Pray: Notes on the 2011/2012 Football Season, by Nick Hornby, Penguin Specials e-book £1.99
Full disclosure: I was one of those for whom the final minutes of the last English football season provoked a range of embarrassing, not to say demented, reactions. If you are a fan of the sport, you will remember most of the details. If not, it will mean nothing to you. My team, Queens Park Rangers, one of the weakest teams in the Premier League and threatened with relegation, were on the brink of beating Manchester City, the strongest team – or at least the richest – to save themselves and deny City the league title.
The game had been almost too rich in drama. The QPR captain was sent off for committing a concisely grouped variety of assaults, both realised and attempted, on several of the City players. There was a last-minute equaliser from City and then – calamity! – a last-minute winner. Minutes are stretched thin in football-time, often to unbearable effect. In the end QPR lost, but were safe because of events elsewhere, and there was a huge party in City’s finely appointed Etihad stadium.
The condensing of several sub-plots into those final two minutes of the football season – City’s triumph was achieved at the expense of their Manchester rivals United – beggared belief. Football is the most heavily hyped product of modern times, and so accustomed are we to its exaggerated claims that it comes as a surprise when it actually delivers.
But it was an apposite climax to an extraordinary season, chronicled with characteristic wit and empathy by Nick Hornby in this pithy ebook. Hornby, author of Fever Pitch (1992), is a football romantic who manages to ride the waves of cynicism over the game without losing his poise. He knows, as we all do, that football can be the shoddiest of products, but also the most sublime provider of improbable narrative twists.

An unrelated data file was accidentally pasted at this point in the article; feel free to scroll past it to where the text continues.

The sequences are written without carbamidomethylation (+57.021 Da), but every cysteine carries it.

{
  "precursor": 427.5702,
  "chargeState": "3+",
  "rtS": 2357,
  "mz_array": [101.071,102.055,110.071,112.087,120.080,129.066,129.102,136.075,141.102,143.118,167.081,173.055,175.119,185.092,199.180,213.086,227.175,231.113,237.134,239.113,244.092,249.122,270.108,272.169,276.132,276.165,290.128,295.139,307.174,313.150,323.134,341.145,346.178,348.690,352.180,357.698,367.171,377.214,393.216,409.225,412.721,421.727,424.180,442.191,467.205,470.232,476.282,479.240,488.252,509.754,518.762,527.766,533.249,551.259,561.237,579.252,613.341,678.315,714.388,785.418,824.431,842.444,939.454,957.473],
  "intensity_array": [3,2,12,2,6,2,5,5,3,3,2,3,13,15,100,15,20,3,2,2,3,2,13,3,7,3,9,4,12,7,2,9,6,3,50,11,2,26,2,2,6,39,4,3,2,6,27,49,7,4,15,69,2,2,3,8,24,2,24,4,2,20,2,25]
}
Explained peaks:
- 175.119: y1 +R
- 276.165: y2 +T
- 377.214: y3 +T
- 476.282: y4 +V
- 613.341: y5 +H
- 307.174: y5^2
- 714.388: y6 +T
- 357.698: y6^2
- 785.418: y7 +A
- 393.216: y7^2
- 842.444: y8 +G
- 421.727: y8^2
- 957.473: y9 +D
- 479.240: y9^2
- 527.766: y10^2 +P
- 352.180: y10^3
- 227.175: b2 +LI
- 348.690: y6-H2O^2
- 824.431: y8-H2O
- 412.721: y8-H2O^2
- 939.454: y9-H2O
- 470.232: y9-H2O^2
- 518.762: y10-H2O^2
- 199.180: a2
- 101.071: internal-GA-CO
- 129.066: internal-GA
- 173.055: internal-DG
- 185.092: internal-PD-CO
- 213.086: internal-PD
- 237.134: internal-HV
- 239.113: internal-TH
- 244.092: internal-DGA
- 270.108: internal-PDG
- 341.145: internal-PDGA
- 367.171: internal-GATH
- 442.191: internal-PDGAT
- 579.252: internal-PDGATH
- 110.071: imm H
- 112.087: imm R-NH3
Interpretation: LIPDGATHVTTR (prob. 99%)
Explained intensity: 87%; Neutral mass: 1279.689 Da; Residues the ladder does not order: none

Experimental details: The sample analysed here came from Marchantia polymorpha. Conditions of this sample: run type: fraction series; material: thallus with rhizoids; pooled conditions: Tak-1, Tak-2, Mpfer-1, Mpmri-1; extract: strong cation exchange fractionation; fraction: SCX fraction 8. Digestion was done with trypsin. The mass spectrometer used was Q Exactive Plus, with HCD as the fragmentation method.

The 2011-12 season will be remembered for its Looney Tunes climax, but also for a host of incendiary sub-plots: racism rows involving Luis Suárez and John Terry (the latter case still trudging through the law courts); the heart attack and subsequent recovery of Bolton’s Fabrice Muamba; the apparent suicide of the Wales manager Gary Speed. A personal highlight for Hornby was the return on loan of Thierry Henry to his beloved Arsenal line-up. Henry scored, of course, but it was short and sharp relief, “like a one-night stand with an ex”.
Hornby is reasonably dispassionate on the grotesque amounts of money that the game now attracts. Manchester City, he tells us, have bought 36 players since 2008 at a reported cost of £486m. But that degree of domination only gives added frisson to the on-field surprises,
The most foolish people in football, says Hornby, are those deluded enough to believe that its results can be predicted with any certainty. I think of QPR’s undistinguished and niggardly back four, coming within seconds of creating corporate havoc, embodying the spirit of a game that will not be denied.